Teaching by Example

In many classrooms, as the leaves are turning, teachers feel as if they are turning a corner. The Fall rituals and routines have been introduced and the management is firmly in place. Now our focus can really shift to the curriculum, the fun part of teaching and learning. As a new month approaches, teachers are ending some units of study, while preparing to begin others. This leads to wondering how do we insure the children hold onto what was taught and also introduce them to what’s coming up. If you’re one of our regular subscribers you probably know what we are going to say. Yes indeed – turn to charts to help do this work.

This week we will focus on creating charts that use examples to review, reinforce, and highlight previous teaching and learning, as well as those that introduce new genres. In a previous post we talked about the value of putting up exemplars in the classroom to provide models children can strive towards and mentor themselves to while working in a reading or writing workshop. Show don’t tell is the key to writing and it is also the key to memorable teaching.

The first chart below started as a shared writing piece co-created with the children in a First and Second grade bridge class, after a very long field trip the class had experienced, during a narrative writing unit. The story then became a piece where the children practiced various strategies taught during several lessons. As the teacher prepared to bring the unit to a close, she decided to use this practice piece of shared writing as a way to reflect on all the class had tried and learned during this writing unit of study. The teacher annotated the text by writing explanations on post-its as the children shared out what they had done to craft this story, and then putting these up around key examples of craft, revision, and editing found in the text.

An example of how shared writing can be turned into a chart by annotating key parts of the text .

For example, the revised title is highlighted to show how changing a title can change the meaning or tone of a story. The title is underlined and the post-it, with the explanation, has an arrow pointing to the title, drawing the eye back towards the title. Other craft moves annotated around the chart include examples of “show don’t tell,” step by step actions, conversational dialogue,  using a repeating line, and using more specific vocabably, with arrows pointing to the place in the text these revisions can be found. The second page also highlights some editing moves the teacher wants children to contiue to use, like using a carrot to insert missing words, phrases or sentences. Other things could have been highlighted, but it is always wise to limit the number of points on any chart to no more than five key bullets. In this case they are not literally bullets, but post-its on which the key points are written. Using a shared reading text also provides a context for when and where these revision and editing strategies can be used.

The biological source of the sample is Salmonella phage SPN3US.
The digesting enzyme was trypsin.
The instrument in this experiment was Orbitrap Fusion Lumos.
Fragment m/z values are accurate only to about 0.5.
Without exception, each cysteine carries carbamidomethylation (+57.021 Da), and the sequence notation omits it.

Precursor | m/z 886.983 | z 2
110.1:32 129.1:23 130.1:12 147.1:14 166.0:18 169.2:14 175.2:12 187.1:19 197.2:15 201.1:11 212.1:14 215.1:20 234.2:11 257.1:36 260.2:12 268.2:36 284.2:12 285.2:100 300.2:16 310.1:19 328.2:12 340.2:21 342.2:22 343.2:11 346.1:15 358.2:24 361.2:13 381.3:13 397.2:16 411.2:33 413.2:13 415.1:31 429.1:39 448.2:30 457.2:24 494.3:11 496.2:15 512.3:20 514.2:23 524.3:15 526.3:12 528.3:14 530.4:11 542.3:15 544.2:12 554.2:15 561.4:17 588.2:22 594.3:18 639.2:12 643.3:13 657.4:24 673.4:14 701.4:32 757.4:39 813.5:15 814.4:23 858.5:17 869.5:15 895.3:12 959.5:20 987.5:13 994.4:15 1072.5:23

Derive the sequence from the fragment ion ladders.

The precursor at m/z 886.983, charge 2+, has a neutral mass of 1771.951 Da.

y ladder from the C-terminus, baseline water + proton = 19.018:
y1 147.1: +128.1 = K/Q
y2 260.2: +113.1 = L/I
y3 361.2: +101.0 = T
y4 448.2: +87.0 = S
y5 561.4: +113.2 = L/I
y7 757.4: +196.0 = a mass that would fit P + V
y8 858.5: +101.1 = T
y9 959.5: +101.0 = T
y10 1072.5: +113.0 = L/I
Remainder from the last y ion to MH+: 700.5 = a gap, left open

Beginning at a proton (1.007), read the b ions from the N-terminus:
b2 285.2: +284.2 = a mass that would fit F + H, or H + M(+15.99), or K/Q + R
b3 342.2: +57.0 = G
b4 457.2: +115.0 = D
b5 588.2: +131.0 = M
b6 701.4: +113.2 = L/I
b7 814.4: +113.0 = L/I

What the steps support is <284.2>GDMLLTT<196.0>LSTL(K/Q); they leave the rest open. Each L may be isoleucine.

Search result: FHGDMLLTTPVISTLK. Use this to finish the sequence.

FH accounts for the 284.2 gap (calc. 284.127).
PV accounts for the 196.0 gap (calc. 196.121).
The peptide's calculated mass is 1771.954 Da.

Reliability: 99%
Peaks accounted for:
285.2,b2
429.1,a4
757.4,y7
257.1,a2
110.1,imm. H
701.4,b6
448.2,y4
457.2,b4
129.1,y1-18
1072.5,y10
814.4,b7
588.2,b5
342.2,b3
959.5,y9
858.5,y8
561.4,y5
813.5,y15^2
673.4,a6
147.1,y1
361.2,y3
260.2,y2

This is the second page of the class' shared story which highlights further revisions and edits.

The next chart is a genre chart put up at the start of a reading unit on character. In this class the teacher had started the year off with the song, “Getting to Know You” from The King and I, as an invitation to everyone in the new community to get to know all about each other. When she was thinking about how to introduce the character unit to her first graders the song, “Getting to Know You” immediately popped into her head. So she pulled out the song and wrote the first two lines on the chart as her heading in preparation for her lesson. When the time came for the lesson to begin, all she did was hang up the chart with nothing but the song heading on it and the children immediately started singing. This lead to the connection that just like the children got to know each other at the beginning of the year, they were now going to be getting to know lots of different characters found in books, getting to know all about them.

The heading comes from a familiar song and the examples come from a favorite book.

Charts that use examples usually need to be prepared ahead of time. In this case the teacher chose one of her class’s favorite characters, Piggy, from the Piggy and Dad series (BrandNew Readers, Candlewick Press) and found excerpts that illustrated the strategies she wanted to teach. These were then photocopied, cut out, and taped to the 6″ x 8″ post-its on which she had written each strategy for getting to know a character, plus one to illustrate the heading. Then as she taught each strategy she put up the example on the chart. This move physically emphasizes each point being made. And it always grabs the children’s attention. And the use of a well-loved character engages all the children, which ultimately is what makes a lesson memorable.

So if you want to insure the children in your classroom hold onto what was taught, and also introduce them to what’s coming up, you might try teaching by example. Let us know what some of the ideas are you try and, as always, happy charting!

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2 Comments on “Teaching by Example”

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  2. I could not refrain from commenting. Verry well written!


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